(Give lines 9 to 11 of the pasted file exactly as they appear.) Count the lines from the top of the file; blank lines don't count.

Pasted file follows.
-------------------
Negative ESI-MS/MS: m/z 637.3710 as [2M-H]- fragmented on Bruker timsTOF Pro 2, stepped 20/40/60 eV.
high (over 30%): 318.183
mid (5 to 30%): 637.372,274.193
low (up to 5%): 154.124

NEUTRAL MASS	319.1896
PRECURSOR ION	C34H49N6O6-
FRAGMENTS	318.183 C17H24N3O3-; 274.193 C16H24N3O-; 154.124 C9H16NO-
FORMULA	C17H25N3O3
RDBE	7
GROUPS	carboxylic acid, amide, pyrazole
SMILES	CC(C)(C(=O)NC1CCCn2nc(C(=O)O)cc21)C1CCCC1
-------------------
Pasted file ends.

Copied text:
RDBE	7
GROUPS	carboxylic acid, amide, pyrazole
SMILES	CC(C)(C(=O)NC1CCCn2nc(C(=O)O)cc21)C1CCCC1